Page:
Privacy in Canada is protected by the Personal Information Protection and Electronic Documents Act (PIPEDA) and is under the jurisdiction of the Federal Department of Justice.   Provinces that have essentially similar legislation are exempt from the federal legislation, as employers in those provinces are covered by their provincial legislation. At the time of this writing, Ontario does not have similar legislation. The Act applies to “every organization in respect of personal information that the organization collects, uses or discloses in the course of commercial activities” or “is about an employee of the organization and that the organization collects, uses or discloses in connection with the operation of a federal work, undertaking or business.”  At the time of this writing, PIPEDA only applies to personal information of employees of federal works, undertakings or businesses, and only Alberta, British Columbia, and Quebec have similar legislation.  The name, title, business address, and business telephone number of an employee are not protected under PIPEDA.  USEFUL LINKS: Department of Justice:  http://laws-lois.justice.gc.ca/  PIPEDA: http://laws-lois.justice.gc.ca/eng/acts/P-8.6/ PHIPA:  PHIPA stands for Personal Health Information Protection Act and is an Ontario legislation dealing with the collection and disclosure of personal health information of individuals.  While the legislation is intended for health providers and record-keepers, it should be kept in mind when maintaining any employee health information. USEFUL LINKS: PHIPA:...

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Other Benefits

Posted by on Sep 6, 2013 in Benefits | 0 comments

Flexible Benefits were introduced in recognition of the fact that employees’ needs differ depending on their situation, and in response to requests for additional coverages such as day care, fitness club memberships etc. Certain core benefits may be required (e.g. life insurance, disability) and then there is a set dollar amount per employee to select other options. If employees do not use the full dollar amount to purchase benefits, some companies pay the balance to a cash account for the employee. Other Benefits The perceived value of benefits depends on employees’ needs. Some things valued by employees include paid tuition, paid education leave, extra time off, flexible hours, and...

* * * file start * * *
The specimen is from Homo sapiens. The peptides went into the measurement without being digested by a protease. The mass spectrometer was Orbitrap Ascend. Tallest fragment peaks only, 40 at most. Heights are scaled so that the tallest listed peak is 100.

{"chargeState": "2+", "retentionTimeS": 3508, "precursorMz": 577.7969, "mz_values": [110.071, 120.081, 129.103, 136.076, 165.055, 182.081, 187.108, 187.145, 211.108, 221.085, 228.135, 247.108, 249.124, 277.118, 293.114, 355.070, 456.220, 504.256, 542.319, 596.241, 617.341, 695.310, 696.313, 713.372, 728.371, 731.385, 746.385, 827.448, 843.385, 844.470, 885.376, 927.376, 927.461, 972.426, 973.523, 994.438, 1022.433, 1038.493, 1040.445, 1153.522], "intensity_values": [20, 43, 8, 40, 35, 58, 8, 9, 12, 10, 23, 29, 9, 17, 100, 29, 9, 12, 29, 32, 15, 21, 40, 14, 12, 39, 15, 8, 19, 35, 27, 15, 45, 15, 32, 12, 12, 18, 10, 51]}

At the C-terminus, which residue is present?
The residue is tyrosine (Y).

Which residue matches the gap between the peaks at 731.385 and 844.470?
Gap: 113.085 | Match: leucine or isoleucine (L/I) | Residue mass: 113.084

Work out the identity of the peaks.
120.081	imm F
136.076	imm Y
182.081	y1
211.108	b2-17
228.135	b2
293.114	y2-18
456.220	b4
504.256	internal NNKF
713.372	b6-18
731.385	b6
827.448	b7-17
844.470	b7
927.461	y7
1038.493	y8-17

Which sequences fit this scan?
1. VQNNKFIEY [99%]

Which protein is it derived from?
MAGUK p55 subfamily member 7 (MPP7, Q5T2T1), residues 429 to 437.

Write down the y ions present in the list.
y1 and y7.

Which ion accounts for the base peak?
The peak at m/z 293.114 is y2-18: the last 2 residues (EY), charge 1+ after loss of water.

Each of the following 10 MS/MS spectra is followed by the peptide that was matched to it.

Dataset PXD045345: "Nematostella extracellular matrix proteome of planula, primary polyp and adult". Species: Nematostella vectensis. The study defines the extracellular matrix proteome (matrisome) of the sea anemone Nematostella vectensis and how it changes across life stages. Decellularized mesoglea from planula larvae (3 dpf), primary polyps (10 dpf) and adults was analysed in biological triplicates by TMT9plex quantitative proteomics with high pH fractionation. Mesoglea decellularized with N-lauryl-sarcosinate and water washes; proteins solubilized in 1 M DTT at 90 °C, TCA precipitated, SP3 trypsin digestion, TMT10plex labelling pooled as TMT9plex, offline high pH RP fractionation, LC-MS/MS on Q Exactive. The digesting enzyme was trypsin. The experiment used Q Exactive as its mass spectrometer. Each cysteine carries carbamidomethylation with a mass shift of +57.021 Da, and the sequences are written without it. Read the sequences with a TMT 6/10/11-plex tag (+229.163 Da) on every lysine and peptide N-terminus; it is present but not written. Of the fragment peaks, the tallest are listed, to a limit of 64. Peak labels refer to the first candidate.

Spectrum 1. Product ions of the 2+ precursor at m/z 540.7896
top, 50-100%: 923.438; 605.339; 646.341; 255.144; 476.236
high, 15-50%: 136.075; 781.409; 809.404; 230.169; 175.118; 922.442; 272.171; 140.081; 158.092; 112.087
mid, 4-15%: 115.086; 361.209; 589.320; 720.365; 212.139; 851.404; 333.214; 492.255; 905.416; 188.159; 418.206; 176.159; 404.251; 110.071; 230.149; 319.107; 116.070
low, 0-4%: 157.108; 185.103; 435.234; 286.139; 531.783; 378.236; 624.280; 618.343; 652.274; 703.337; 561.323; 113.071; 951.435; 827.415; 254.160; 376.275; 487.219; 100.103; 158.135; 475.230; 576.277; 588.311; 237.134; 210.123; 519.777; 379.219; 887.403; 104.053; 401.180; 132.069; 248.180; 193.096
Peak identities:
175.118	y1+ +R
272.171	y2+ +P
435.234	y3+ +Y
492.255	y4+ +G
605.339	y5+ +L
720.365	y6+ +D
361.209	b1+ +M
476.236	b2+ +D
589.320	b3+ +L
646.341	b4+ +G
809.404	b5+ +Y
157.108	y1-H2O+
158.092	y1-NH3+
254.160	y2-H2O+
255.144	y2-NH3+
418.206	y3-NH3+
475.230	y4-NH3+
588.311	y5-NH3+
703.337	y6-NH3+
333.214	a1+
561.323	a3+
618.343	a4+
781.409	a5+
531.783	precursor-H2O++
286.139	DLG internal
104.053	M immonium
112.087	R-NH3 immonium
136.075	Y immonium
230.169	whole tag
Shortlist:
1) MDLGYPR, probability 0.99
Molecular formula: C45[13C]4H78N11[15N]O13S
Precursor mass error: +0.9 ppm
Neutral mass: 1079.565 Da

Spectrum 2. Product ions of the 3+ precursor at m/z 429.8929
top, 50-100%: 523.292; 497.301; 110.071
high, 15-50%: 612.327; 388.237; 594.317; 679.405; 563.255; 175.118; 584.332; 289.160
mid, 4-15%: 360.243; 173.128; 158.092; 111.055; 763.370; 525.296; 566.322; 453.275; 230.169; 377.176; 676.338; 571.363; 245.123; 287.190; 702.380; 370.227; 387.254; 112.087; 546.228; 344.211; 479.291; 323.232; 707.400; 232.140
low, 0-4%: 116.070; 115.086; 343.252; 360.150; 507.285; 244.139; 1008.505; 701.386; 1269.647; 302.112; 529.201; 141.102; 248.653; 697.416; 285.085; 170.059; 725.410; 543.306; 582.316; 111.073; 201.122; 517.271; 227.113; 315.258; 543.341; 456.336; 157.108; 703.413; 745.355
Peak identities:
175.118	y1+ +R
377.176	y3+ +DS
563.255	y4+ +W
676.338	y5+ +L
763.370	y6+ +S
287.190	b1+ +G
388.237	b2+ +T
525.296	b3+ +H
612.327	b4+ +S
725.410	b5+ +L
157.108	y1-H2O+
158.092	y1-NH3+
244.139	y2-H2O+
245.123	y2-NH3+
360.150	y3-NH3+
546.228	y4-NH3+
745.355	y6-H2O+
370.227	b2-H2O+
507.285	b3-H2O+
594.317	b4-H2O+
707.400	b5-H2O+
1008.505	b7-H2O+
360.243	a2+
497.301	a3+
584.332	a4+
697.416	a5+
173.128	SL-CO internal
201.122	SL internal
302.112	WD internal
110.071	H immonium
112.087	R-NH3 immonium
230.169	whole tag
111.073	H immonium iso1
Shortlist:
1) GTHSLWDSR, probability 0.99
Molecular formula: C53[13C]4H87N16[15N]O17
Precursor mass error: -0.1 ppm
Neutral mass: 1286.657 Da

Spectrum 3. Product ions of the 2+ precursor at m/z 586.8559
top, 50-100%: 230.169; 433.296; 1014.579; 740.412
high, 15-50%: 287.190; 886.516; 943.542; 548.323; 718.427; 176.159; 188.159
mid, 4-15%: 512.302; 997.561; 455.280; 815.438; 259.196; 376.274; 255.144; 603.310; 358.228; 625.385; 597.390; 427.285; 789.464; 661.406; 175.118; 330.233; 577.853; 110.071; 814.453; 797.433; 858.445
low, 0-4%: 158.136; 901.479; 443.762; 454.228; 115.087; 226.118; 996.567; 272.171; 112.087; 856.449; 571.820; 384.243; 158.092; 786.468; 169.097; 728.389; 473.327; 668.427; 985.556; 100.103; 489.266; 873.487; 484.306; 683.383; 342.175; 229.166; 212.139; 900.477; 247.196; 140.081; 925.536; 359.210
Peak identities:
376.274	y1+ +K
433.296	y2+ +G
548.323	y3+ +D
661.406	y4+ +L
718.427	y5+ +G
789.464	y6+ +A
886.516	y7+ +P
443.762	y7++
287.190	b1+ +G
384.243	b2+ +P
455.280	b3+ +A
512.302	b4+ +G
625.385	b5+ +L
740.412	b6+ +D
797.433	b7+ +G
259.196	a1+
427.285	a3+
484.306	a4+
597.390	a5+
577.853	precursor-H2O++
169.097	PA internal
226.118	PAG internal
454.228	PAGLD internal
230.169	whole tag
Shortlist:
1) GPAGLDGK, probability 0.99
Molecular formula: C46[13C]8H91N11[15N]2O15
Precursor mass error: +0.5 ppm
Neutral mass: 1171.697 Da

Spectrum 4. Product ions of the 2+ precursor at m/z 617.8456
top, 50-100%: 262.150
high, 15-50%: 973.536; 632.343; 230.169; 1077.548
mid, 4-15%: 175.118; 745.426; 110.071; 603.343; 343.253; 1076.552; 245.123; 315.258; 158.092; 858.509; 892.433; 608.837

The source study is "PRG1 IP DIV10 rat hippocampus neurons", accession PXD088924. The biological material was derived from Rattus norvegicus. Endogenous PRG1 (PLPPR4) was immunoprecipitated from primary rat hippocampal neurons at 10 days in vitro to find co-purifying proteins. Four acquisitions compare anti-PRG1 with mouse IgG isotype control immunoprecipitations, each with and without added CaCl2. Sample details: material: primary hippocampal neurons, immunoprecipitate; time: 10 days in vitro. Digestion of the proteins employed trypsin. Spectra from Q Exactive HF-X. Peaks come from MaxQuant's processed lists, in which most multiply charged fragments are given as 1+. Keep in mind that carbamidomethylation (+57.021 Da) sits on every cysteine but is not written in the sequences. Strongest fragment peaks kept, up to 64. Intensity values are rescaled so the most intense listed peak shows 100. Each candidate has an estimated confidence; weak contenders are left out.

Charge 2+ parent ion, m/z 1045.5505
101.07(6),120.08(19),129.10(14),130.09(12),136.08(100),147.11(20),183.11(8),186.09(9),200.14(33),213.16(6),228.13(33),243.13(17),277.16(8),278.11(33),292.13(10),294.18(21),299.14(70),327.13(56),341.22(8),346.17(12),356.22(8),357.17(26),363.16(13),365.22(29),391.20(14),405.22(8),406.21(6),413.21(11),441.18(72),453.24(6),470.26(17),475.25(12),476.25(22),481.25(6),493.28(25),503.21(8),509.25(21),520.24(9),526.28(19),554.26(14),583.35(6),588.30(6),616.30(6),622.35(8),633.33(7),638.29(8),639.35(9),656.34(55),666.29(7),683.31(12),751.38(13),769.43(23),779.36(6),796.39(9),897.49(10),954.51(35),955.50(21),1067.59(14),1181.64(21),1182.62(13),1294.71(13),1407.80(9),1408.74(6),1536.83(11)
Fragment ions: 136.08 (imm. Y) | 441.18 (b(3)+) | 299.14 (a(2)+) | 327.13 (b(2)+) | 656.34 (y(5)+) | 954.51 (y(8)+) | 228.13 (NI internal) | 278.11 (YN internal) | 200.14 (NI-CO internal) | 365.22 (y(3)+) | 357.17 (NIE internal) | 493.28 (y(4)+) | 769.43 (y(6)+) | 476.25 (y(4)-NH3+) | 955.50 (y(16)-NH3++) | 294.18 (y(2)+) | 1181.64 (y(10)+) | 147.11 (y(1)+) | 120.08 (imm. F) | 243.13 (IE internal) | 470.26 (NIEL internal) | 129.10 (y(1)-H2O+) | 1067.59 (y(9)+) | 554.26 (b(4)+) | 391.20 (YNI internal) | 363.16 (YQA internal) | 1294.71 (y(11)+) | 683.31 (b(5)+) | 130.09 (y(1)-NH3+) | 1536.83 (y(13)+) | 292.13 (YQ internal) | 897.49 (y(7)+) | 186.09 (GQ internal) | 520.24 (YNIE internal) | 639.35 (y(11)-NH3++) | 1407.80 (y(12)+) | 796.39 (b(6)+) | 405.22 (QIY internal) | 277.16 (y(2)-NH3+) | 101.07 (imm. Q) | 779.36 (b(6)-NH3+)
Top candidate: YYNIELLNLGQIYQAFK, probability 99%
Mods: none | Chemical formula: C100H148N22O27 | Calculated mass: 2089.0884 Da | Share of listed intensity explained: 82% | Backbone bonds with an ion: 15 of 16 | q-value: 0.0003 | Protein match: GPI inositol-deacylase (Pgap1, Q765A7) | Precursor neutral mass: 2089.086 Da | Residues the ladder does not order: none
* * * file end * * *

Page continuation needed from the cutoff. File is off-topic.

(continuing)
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Life Insurance

Posted by on Sep 6, 2013 in Benefits | 0 comments

Employee Group Life Insurance Group Life Insurance provides insurance coverage at affordable group rates.   Coverage is typically a multiple of the employee’s base pay, or total direct compensation (salary plus bonus/commission). Dependents’ Life Insurance  Basic dependents’ life insurance is typically a set amount such as $10,000 for the spouse and $5,000 for each child. Optional Life Insurance Some insurance companies provide optional life insurance plans for the employee and/or spouse.  Premiums are at group rates, and depend on variables such as the insured’s age and...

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Health and Dental Insurance

Posted by on Sep 6, 2013 in Benefits | 0 comments

Health and dental insurance, while popular with employees, is becoming increasingly expensive, and employers are looking for ways to control costs.  Many employers ask employees to share in the cost of premiums (e.g. 50/50; 60/40; 80/20) and some plans pay after the employee has reached a set deductible amount. Goup Insurance covers many of the medical expenses not covered by the provincial health plan (OHIP).  The company pays a premium to an insurance company to cover the cost of benefits paid out, plus administrative services.   Examples of Group Health Insurance:          prescription drugs          ambulance services          private or semiprivate hospital coverage (OHIP pays for a ward)          out-of-province/country emergency medical services          paramedical services (physiotherapy, massage, psychology, etc)           eye glasses Examples of Group Dental Insurance:          basic dental (checkups and fillings) – 80% to 100% of costs          major restorative (crowns) – 50% of costs          orthodontics – often for children only, and with a lifetime maximum   Another health and dental insurance option popular with some employers is an “Administrative Services Only (ASO)” contract with an insurance company.  The employer pays the insurance company to administer and adjudicate claims, but the claims are paid by the company.  This may be more cost-effective than the full group insurance plans, but companies bear the full risk of large...